Georgians Rebuild in War's Aftermath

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TBILISIS, Georgia - This month displaced people from the war in Georgia began returning to their homes.

Georgia's attack on South Ossetia this summer sparked a massive retaliation by Russia. Now the families of that region are coping with the aftermath.

The Road to Recovery

Here in Tbilisi life is getting back to normal. In fact, there wasn't much damage from the Russian invasion at all. But not far from Herek, near the South Ossetian border, life will never be the same.

Tears welled in the eyes of Georgian women looking on what was left of their homes.

Like many houses in the area that was occupied by the Russian army, it's unclear if they were destroyed by the fighting or by marauders.

Locals say Russian troops looked the other way while Ossetian mobs destroyed their homes.

"We came back and there nothing here now," said one survivor. "We can't even bring in the harvest."

Even with European Union peacekeepers in the area, they say militia are firing into their territory and crossing the border to terrorize at night.

Many Georgians are now coming back to their villages near the South Ossetian border and it will take quite a few years to rebuild. But many aren't coming back at all because there's nothing to come back to.

A kindergarten in Gori is housing more than 100 displaced Georgians. Here, blankets serve as walls.

One couple, who lived in South Ossetia for more than 40 years, was forced to leave their home.

"We weren't able to take anything with us," they explained. "When we were told to leave, we left without going back to our house. We have only our clothes on our back. We feel that even God has forgotten about us.

Fifteen-year-old Marita spends her days on the computer she won for earning good grades. It serves as a welcome distraction from the suffering she and her mother have endured.

"I don't want to think about it period, to recollect all those things," she said. "I want to be back at my house with my friends with my family, I want the same situation."

"We had everything," her mother said. "We didn't have to ask anyone for anything and now we have to ask for everything, for help.

Relief Agencies Intervene

The Christian relief agency World Vision is providing aid to the victims. It's also taking responsibility for feeding 25,000 displaced people in Tbilisi.

On this day, the group is handing out bags of pasta, beans, and cooking oil.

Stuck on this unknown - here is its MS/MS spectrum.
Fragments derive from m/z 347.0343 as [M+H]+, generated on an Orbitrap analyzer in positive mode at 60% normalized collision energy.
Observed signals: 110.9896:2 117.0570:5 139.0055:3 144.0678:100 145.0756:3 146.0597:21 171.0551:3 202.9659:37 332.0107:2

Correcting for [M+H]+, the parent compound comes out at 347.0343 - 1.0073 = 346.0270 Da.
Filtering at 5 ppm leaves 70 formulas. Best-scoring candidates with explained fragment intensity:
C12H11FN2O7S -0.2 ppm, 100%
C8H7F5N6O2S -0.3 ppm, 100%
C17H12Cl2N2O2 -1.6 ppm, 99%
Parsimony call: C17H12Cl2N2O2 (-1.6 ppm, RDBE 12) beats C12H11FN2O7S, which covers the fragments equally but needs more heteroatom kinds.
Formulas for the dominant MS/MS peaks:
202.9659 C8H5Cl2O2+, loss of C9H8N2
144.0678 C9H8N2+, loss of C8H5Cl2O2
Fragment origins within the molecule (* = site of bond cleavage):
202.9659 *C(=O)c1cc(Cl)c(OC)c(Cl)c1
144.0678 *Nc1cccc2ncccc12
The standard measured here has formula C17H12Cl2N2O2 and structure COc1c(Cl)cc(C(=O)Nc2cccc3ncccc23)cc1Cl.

"I'm old, I'm a pensioner," said one elderly man. "If I didn't have this food my wife and I wouldn't have anything."

One government official says non-governmental organizations have kept such victims from falling through the cracks.

"The government didn't expect so many IDPs (internally displaced persons) would come to Tbilisi and other cities and it wasn't prepared, so the help of humanitarian groups was very important for the government because they weren't ready for it," the official explained.

In Georgia, where the orthodox faith is predominant, International Orthodox Christian Charities (IOCC) is partnering to help.

In the first days of the fighting, IOCC sent aid to churches in the war zone.

"We tried to send them food, non-food items, whatever the request would be coming from the local priests who never left the area where were staying for the population to support them," one IOCC employee Darejan Dzotsenidze said.

Bishop Isaiah of Nikozy nearly paid for his dedication with his life. He was in a building attacked by a Russian plane.

"Just after the dinner he and the monks were starting. for the prayers in the monastery," Dzotsenidze recalled. "All of a sudden. the bomb hit directly on the residence where the monks were staying and, although the residence was destroyed, they all survived and also the church was not damaged."

Miracles in Tiny Bundles

One woman was pregnant with her daughter Maria when she fled her village on foot.

Maria was born just three weeks ago in the bethel center, a nursing home run by the Evangelical Baptist Church of Georgia.

The Baptists are a tiny group in this country, but its members are committed to serving their people in this time of need.

"The main role of church is not to preach but to serve and that is the main reason we took part," one Baptist member explained. "It doesn't matter if you are 5000, 50000 or a million you can help.

She continued, "Church is a prophet in the society - not to talk about the future but to say 'what is right thing to do.' must be the first to show what Christ would do. So first of all if Christ would see the homeless people, if Christ would see the people who have lost their loved ones - he would be the one to wipe their tears and that's what we're trying to do."

Of course the Georgian government is taking the lead in this recovery effort.

They've promised a new home to every family that has lost one. Construction has already begun.

*Original broadcast November 7, 2008.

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